Monday, June 12, 2006

Applying conclusions backed up by factual findings also characterizes Profit With Honor: The New Stage of Market Capitalism by Daniel Yankelovich. Though his name might be most familiar as a pollster, he has also been involved in public policy (as chair of Public Agenda) and education (Viewpoint Learning) as well as serving on boards of corporations in various industries.

He begins with recent business scandals, and the inadequacy of new regulations and enforcement. We need “normative climate that encourages compliance with laws and regulations,” and “History shows you cannot fight bad norms solely with laws.”

But even beyond illegal activity, he argues, the so-called magic of the marketplace won’t produce ethical results to benefit society. History also shows that market economies “vary from era to era and from culture to culture. Their inherent nature is far less clear-cut than either their advocates or their opponents presuppose.”

In the second half of this relatively short book, Yankelovich describes his vision of “stewardship ethics” and how in practical terms they might work, for the benefit of society and individual businesses, and their stockholders. The vision of businesses operating from an attitude of stewardship, looking for the long-term benefit of society and the corporation, is in some ways radical, yet it is a practical way to respond to many problems of present and near-future reality that both societies and businesses will necessarily face, including the major challenges of energy and environment.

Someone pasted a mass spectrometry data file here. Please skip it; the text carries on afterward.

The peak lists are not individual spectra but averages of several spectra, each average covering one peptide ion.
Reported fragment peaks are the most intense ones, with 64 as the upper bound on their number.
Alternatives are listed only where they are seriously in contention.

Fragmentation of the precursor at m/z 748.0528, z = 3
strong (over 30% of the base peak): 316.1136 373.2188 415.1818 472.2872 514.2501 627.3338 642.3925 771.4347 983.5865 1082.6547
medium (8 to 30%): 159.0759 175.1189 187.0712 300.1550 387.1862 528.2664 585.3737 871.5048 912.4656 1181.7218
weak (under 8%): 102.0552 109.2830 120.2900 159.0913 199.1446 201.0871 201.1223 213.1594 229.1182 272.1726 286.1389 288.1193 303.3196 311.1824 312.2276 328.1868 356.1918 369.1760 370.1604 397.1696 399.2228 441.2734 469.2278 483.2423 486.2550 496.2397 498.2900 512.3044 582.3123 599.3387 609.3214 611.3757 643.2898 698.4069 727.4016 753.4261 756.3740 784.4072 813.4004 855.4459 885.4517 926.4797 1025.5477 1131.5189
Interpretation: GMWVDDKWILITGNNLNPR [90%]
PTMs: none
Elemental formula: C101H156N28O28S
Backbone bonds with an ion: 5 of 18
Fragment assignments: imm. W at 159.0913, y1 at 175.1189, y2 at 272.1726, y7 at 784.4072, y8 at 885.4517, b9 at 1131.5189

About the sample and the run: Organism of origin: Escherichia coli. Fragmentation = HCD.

“The most creative challenge of stewardship ethics is to learn how to make profitability and society’s interest more compatible.” That’s saying a mouthful, and there will be many skeptics on all sides of these issues. But if this is the culmination of Yankelovich’s work, it could be a valuable legacy. He believes such a pervasive change in operational attitude must come from CEOs, and he’s using a lifetime of credibility to make his case. It is an act of courage, and that, along with that credibility and his career, means this book deserves a hearing. But then, just the merits of the case he builds in this book call for serious attention. Something like stewardship ethics may well be required not only for a better future, but to prevent a far worse one.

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